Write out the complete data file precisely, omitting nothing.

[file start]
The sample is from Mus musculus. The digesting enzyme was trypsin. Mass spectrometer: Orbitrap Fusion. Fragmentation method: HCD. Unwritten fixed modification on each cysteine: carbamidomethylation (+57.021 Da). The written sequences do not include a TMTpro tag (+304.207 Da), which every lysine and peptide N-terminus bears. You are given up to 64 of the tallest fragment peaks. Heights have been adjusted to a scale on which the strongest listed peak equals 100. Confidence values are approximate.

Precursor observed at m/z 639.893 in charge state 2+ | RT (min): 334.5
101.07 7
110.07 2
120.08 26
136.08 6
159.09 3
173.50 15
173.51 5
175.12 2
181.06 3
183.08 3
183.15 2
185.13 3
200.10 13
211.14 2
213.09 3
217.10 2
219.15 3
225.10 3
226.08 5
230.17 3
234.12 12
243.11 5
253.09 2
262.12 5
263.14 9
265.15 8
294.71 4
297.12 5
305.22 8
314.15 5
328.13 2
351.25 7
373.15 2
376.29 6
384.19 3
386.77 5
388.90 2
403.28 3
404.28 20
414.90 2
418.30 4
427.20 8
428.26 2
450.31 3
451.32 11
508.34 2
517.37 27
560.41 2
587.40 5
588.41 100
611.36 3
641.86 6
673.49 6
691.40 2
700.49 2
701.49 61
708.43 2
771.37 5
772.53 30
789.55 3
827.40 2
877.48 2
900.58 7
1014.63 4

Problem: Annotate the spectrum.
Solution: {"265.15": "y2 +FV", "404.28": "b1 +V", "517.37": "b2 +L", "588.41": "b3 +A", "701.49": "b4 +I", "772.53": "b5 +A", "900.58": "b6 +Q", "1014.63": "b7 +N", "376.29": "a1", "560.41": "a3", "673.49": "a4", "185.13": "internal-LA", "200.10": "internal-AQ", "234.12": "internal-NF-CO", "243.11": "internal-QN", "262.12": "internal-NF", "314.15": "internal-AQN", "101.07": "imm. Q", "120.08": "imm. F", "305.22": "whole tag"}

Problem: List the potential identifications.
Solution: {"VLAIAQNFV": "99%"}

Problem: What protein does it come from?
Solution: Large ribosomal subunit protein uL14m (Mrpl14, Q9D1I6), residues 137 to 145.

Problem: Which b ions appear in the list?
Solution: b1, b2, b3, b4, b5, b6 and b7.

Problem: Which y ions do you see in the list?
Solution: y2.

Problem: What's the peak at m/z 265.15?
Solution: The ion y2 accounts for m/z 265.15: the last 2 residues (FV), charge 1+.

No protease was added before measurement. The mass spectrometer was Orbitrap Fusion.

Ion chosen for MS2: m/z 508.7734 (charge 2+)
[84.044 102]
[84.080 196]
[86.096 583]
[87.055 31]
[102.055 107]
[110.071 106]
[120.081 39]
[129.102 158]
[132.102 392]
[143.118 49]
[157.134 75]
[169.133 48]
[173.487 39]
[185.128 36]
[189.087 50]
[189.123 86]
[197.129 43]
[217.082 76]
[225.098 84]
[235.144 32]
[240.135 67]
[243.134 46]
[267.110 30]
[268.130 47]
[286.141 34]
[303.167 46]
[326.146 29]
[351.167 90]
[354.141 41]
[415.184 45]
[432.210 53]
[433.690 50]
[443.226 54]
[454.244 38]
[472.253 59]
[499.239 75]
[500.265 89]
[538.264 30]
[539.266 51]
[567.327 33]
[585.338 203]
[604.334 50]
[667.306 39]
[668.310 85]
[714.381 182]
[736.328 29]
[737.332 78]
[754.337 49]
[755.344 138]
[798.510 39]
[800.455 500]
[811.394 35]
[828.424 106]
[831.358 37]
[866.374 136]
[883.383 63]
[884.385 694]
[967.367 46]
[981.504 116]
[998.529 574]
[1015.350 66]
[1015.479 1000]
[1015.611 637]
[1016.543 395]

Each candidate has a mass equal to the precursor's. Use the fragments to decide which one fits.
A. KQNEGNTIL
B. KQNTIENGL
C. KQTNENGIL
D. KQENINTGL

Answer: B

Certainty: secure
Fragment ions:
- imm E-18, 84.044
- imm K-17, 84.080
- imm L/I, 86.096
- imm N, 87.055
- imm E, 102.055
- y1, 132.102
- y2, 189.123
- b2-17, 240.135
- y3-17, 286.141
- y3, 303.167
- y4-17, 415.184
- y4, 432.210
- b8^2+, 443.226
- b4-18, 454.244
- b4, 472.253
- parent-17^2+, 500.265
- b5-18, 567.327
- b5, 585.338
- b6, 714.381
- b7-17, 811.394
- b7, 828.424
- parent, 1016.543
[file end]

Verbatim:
The sample is from Mus musculus. The digesting enzyme was trypsin. Mass spectrometer: Orbitrap Fusion. Fragmentation method: HCD. Unwritten fixed modification on each cysteine: carbamidomethylation (+57.021 Da). The written sequences do not include a TMTpro tag (+304.207 Da), which every lysine and peptide N-terminus bears. You are given up to 64 of the tallest fragment peaks. Heights have been adjusted to a scale on which the strongest listed peak equals 100. Confidence values are approximate.

Precursor observed at m/z 639.893 in charge state 2+ | RT (min): 334.5
101.07 7
110.07 2
120.08 26
136.08 6
159.09 3
173.50 15
173.51 5
175.12 2
181.06 3
183.08 3
183.15 2
185.13 3
200.10 13
211.14 2
213.09 3
217.10 2
219.15 3
225.10 3
226.08 5
230.17 3
234.12 12
243.11 5
253.09 2
262.12 5
263.14 9
265.15 8
294.71 4
297.12 5
305.22 8
314.15 5
328.13 2
351.25 7
373.15 2
376.29 6
384.19 3
386.77 5
388.90 2
403.28 3
404.28 20
414.90 2
418.30 4
427.20 8
428.26 2
450.31 3
451.32 11
508.34 2
517.37 27
560.41 2
587.40 5
588.41 100
611.36 3
641.86 6
673.49 6
691.40 2
700.49 2
701.49 61
708.43 2
771.37 5
772.53 30
789.55 3
827.40 2
877.48 2
900.58 7
1014.63 4

Problem: Annotate the spectrum.
Solution: {"265.15": "y2 +FV", "404.28": "b1 +V", "517.37": "b2 +L", "588.41": "b3 +A", "701.49": "b4 +I", "772.53": "b5 +A", "900.58": "b6 +Q", "1014.63": "b7 +N", "376.29": "a1", "560.41": "a3", "673.49": "a4", "185.13": "internal-LA", "200.10": "internal-AQ", "234.12": "internal-NF-CO", "243.11": "internal-QN", "262.12": "internal-NF", "314.15": "internal-AQN", "101.07": "imm. Q", "120.08": "imm. F", "305.22": "whole tag"}

Problem: List the potential identifications.
Solution: {"VLAIAQNFV": "99%"}

Problem: What protein does it come from?
Solution: Large ribosomal subunit protein uL14m (Mrpl14, Q9D1I6), residues 137 to 145.

Problem: Which b ions appear in the list?
Solution: b1, b2, b3, b4, b5, b6 and b7.

Problem: Which y ions do you see in the list?
Solution: y2.

Problem: What's the peak at m/z 265.15?
Solution: The ion y2 accounts for m/z 265.15: the last 2 residues (FV), charge 1+.

No protease was added before measurement. The mass spectrometer was Orbitrap Fusion.

Ion chosen for MS2: m/z 508.7734 (charge 2+)
[84.044 102]
[84.080 196]
[86.096 583]
[87.055 31]
[102.055 107]
[110.071 106]
[120.081 39]
[129.102 158]
[132.102 392]
[143.118 49]
[157.134 75]
[169.133 48]
[173.487 39]
[185.128 36]
[189.087 50]
[189.123 86]
[197.129 43]
[217.082 76]
[225.098 84]
[235.144 32]
[240.135 67]
[243.134 46]
[267.110 30]
[268.130 47]
[286.141 34]
[303.167 46]
[326.146 29]
[351.167 90]
[354.141 41]
[415.184 45]
[432.210 53]
[433.690 50]
[443.226 54]
[454.244 38]
[472.253 59]
[499.239 75]
[500.265 89]
[538.264 30]
[539.266 51]
[567.327 33]
[585.338 203]
[604.334 50]
[667.306 39]
[668.310 85]
[714.381 182]
[736.328 29]
[737.332 78]
[754.337 49]
[755.344 138]
[798.510 39]
[800.455 500]
[811.394 35]
[828.424 106]
[831.358 37]
[866.374 136]
[883.383 63]
[884.385 694]
[967.367 46]
[981.504 116]
[998.529 574]
[1015.350 66]
[1015.479 1000]
[1015.611 637]
[1016.543 395]

Each candidate has a mass equal to the precursor's. Use the fragments to decide which one fits.
A. KQNEGNTIL
B. KQNTIENGL
C. KQTNENGIL
D. KQENINTGL

Answer: B

Certainty: secure
Fragment ions:
- imm E-18, 84.044
- imm K-17, 84.080
- imm L/I, 86.096
- imm N, 87.055
- imm E, 102.055
- y1, 132.102
- y2, 189.123
- b2-17, 240.135
- y3-17, 286.141
- y3, 303.167
- y4-17, 415.184
- y4, 432.210
- b8^2+, 443.226
- b4-18, 454.244
- b4, 472.253
- parent-17^2+, 500.265
- b5-18, 567.327
- b5, 585.338
- b6, 714.381
- b7-17, 811.394
- b7, 828.424
- parent, 1016.543